Vietnam has uniquely positioned itself to be among the fastest-growing economies in the coming decade, according to an article published recently on Australia-based website eastasiaforum.org.
The article said that Vietnam’s success in managing the Covid-19 pandemic as Asia’s top performing economy during the pandemic has strengthened the country’s statism and reputation as a safe and friendly environment for foreign direct investment.
Vietnam has the potential to become the fourth largest exporter of high-tech goods behind China, Taiwan (China) and Germany.
Amid the pandemic and rising US–China trade tensions, Vietnam leapfrogged the Republic of Korea (RoK) to become the US’s sixth largest trade partner by import value in 2022, it stressed, adding that this jump represents an important pivot in Vietnam’s economy - Vietnam’s biggest export to the US is no longer textiles and garments, but high-tech products.
By the end of 2023, many flagship Apple products will have been assembled in Vietnam. Rather than competing against China’s ‘world factory’ tag, Vietnam has branded itself as an additional manufacturing destination to China within the global supply chain ecosystem, the article said.
According to the article, Vietnam has provided a much-needed ‘neutral’ environment for foreign fintech firms to de-risk and reroute their exposure from the US–China great power rivalry. The Southeast Asian nation is also welcoming back China’s Huawei - the leading global provider of information and communications technology infrastructure and smart devices.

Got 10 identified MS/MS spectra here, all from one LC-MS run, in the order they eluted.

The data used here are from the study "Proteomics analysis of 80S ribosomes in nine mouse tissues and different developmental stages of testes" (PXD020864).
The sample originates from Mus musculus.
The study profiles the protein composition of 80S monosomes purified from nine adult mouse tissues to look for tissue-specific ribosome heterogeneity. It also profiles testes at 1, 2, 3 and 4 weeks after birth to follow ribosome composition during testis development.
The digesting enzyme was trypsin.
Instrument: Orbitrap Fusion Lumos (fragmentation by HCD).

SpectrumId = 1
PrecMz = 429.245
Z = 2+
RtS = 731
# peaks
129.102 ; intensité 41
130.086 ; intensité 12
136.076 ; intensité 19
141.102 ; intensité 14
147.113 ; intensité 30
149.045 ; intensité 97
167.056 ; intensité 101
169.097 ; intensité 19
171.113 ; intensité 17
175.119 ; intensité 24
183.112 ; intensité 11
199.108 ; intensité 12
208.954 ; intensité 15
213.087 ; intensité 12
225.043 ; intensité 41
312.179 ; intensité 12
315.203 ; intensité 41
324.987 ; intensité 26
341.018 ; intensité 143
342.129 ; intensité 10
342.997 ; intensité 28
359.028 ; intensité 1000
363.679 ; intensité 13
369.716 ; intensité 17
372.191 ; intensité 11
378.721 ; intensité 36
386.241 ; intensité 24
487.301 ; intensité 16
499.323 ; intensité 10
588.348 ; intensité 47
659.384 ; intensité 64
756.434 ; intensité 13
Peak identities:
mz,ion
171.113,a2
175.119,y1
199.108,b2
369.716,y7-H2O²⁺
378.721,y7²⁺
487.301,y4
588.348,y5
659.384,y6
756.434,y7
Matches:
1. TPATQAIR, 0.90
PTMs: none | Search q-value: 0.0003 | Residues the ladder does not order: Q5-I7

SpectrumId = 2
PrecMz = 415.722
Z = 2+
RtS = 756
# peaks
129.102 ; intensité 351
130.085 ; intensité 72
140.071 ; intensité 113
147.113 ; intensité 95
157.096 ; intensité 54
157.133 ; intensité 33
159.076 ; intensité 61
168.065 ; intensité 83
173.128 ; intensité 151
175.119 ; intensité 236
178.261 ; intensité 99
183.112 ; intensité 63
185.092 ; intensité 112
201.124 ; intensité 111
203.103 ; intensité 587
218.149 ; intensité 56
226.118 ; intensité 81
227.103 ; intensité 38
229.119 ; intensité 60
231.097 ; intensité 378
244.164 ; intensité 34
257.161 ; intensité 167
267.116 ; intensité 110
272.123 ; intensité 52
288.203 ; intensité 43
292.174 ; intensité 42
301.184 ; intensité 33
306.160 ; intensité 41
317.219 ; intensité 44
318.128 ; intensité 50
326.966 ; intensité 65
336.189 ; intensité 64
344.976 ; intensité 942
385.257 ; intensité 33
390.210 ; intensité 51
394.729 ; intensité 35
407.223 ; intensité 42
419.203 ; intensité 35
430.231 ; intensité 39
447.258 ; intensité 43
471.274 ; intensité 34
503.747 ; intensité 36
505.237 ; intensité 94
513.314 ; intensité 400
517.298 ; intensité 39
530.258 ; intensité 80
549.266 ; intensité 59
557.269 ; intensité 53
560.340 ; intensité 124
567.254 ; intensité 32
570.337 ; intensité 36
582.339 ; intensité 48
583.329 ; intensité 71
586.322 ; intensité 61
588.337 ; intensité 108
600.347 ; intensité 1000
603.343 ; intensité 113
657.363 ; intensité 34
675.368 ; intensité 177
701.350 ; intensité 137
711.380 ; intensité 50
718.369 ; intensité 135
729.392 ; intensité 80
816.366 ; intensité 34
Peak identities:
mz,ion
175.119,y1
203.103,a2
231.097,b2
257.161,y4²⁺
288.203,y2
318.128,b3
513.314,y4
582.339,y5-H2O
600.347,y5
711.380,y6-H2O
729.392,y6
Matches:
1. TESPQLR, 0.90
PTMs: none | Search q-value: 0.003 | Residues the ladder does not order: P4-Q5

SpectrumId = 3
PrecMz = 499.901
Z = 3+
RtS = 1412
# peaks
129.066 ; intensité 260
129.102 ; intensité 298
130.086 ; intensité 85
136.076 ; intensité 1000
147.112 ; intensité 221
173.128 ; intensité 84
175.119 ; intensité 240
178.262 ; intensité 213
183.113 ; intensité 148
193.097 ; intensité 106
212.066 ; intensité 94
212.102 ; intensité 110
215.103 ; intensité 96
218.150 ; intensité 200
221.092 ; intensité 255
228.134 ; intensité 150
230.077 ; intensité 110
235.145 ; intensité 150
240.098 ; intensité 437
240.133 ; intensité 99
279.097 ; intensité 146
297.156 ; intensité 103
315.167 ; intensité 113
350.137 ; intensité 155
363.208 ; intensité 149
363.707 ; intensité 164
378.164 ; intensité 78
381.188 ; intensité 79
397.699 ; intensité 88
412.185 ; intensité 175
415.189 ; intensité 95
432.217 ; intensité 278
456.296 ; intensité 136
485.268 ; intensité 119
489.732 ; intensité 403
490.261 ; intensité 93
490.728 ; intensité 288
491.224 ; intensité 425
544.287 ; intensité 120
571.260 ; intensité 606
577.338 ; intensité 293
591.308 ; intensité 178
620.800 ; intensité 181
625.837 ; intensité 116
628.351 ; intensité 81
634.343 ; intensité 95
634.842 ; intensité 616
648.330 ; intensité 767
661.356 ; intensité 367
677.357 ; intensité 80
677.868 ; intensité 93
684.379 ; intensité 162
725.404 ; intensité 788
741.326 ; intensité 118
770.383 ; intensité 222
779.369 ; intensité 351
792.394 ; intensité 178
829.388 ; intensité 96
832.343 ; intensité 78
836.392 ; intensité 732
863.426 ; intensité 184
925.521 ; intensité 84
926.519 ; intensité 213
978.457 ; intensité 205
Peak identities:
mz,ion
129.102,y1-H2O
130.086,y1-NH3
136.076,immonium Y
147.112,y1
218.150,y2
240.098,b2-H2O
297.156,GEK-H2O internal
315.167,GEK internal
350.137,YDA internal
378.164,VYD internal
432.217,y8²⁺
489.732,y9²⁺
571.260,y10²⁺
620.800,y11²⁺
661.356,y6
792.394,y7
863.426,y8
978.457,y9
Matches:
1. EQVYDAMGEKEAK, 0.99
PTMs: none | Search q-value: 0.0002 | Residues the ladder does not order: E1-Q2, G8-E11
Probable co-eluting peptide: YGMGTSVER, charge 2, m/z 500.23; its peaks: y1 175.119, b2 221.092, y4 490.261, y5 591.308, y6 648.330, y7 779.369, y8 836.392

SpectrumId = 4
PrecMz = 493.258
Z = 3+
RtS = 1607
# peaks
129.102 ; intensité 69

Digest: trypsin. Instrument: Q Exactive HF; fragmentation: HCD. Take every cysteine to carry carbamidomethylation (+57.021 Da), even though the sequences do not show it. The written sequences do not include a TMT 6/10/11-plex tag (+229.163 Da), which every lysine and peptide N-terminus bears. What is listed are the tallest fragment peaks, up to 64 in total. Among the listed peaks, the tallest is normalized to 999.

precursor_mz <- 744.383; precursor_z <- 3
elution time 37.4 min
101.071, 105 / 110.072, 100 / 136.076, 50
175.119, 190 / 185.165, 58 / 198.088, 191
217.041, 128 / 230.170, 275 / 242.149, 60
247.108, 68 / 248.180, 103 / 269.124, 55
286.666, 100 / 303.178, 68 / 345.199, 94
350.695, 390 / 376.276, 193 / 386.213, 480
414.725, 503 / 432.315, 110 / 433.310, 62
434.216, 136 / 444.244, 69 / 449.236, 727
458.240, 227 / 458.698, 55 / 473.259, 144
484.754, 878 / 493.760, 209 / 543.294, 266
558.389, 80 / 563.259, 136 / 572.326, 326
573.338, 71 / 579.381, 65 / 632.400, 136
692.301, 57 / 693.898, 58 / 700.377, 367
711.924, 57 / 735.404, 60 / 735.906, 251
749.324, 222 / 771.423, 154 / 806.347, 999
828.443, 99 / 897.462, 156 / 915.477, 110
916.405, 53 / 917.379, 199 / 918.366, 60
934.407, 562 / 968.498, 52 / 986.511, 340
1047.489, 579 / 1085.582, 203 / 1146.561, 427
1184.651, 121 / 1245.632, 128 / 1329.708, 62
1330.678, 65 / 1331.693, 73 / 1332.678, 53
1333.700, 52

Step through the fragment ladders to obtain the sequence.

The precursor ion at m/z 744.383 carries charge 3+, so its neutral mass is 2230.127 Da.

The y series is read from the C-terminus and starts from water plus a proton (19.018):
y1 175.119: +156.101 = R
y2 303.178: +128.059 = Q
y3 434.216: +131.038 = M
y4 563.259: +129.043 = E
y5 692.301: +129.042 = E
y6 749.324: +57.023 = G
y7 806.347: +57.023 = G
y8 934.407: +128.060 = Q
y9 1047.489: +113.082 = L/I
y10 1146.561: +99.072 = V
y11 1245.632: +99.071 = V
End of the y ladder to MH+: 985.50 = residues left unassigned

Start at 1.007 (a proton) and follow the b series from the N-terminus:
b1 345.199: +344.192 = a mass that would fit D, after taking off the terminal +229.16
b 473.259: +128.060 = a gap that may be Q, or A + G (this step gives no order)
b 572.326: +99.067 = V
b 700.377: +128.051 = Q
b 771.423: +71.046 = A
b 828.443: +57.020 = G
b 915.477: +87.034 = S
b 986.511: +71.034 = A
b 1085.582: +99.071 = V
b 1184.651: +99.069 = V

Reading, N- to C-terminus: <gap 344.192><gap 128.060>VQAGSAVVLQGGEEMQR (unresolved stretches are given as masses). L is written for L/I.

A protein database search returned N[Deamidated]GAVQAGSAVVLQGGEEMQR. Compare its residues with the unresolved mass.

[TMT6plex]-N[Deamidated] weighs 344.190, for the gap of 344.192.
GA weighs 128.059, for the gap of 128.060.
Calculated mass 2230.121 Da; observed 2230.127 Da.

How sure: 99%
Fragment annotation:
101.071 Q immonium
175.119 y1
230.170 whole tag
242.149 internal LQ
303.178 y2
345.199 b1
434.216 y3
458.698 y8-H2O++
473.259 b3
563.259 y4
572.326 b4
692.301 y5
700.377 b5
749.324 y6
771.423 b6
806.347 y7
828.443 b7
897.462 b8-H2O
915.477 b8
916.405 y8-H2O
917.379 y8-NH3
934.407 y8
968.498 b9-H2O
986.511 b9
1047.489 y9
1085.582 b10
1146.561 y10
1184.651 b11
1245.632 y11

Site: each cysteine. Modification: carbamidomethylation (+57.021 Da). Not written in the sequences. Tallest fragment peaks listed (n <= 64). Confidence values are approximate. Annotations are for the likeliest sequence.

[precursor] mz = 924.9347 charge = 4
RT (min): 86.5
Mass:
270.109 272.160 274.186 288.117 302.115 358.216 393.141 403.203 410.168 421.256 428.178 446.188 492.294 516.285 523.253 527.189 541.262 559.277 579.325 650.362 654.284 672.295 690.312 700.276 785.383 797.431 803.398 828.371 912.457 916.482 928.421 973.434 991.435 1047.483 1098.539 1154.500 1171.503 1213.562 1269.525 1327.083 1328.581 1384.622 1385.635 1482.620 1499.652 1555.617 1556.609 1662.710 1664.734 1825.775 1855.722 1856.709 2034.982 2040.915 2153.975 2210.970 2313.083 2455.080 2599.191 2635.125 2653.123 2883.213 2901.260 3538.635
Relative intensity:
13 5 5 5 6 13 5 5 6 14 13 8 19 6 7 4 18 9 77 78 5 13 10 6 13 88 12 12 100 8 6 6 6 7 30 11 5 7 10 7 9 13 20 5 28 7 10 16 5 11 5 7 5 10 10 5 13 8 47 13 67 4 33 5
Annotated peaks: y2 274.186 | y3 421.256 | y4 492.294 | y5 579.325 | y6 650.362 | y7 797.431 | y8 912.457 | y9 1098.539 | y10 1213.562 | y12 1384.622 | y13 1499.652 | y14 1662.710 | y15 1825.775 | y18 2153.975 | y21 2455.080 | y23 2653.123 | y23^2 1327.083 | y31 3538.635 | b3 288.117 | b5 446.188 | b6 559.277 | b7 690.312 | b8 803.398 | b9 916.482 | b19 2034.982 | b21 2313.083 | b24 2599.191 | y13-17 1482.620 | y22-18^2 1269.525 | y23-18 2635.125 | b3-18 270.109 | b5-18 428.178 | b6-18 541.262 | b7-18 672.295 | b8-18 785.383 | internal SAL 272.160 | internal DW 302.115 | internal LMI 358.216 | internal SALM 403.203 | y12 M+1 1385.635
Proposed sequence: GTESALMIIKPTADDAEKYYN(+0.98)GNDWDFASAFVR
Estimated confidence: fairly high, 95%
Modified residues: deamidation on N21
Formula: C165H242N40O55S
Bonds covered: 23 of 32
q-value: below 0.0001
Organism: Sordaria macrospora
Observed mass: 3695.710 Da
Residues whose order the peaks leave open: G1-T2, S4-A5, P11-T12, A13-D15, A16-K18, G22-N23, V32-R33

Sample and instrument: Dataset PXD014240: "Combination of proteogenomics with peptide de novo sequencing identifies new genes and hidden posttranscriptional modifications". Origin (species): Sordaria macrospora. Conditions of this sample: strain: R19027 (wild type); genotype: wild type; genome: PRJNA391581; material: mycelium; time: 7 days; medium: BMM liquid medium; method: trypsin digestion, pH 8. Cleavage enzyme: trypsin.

Vietnam has the potential to become the fourth largest exporter of high-tech goods behind China, Taiwan (China) and Germany. Though Vietnam currently holds seventh position, its growth has no rival - high-tech goods as a share of Vietnamese exports hit 42% in 2020, up from 13% in 2010.
The Vietnamese government’s intervention in opening the country up for free trade and foreign direct investment can be seen as overwhelmingly positive and non-threatening to the global trading system, the article said.
“While Vietnam’s high-tech exports are fuelling the country’s growth, there is an overreliance on foreign innovation inputs, with about 70% of Vietnam’s total export value driven and captured by foreign companies”, it noted.
However, there is a significant bright spot - the current FDI inflows from fintech companies are giving Vietnam more time to address its dependency on foreign innovation inputs. For instance, the Vietnamese government could entice Apple to invest in research and development and deepen its relationships with Vietnamese universities and students, as Apple did in China.
Vietnam’s race to become the next Asian tiger has its challenges, including the question of how to reduce the country’s overreliance on foreign innovation inputs. However, it appears that core elements of an innovation ecosystem are taking root as Vietnam establishes itself as a high-tech export power.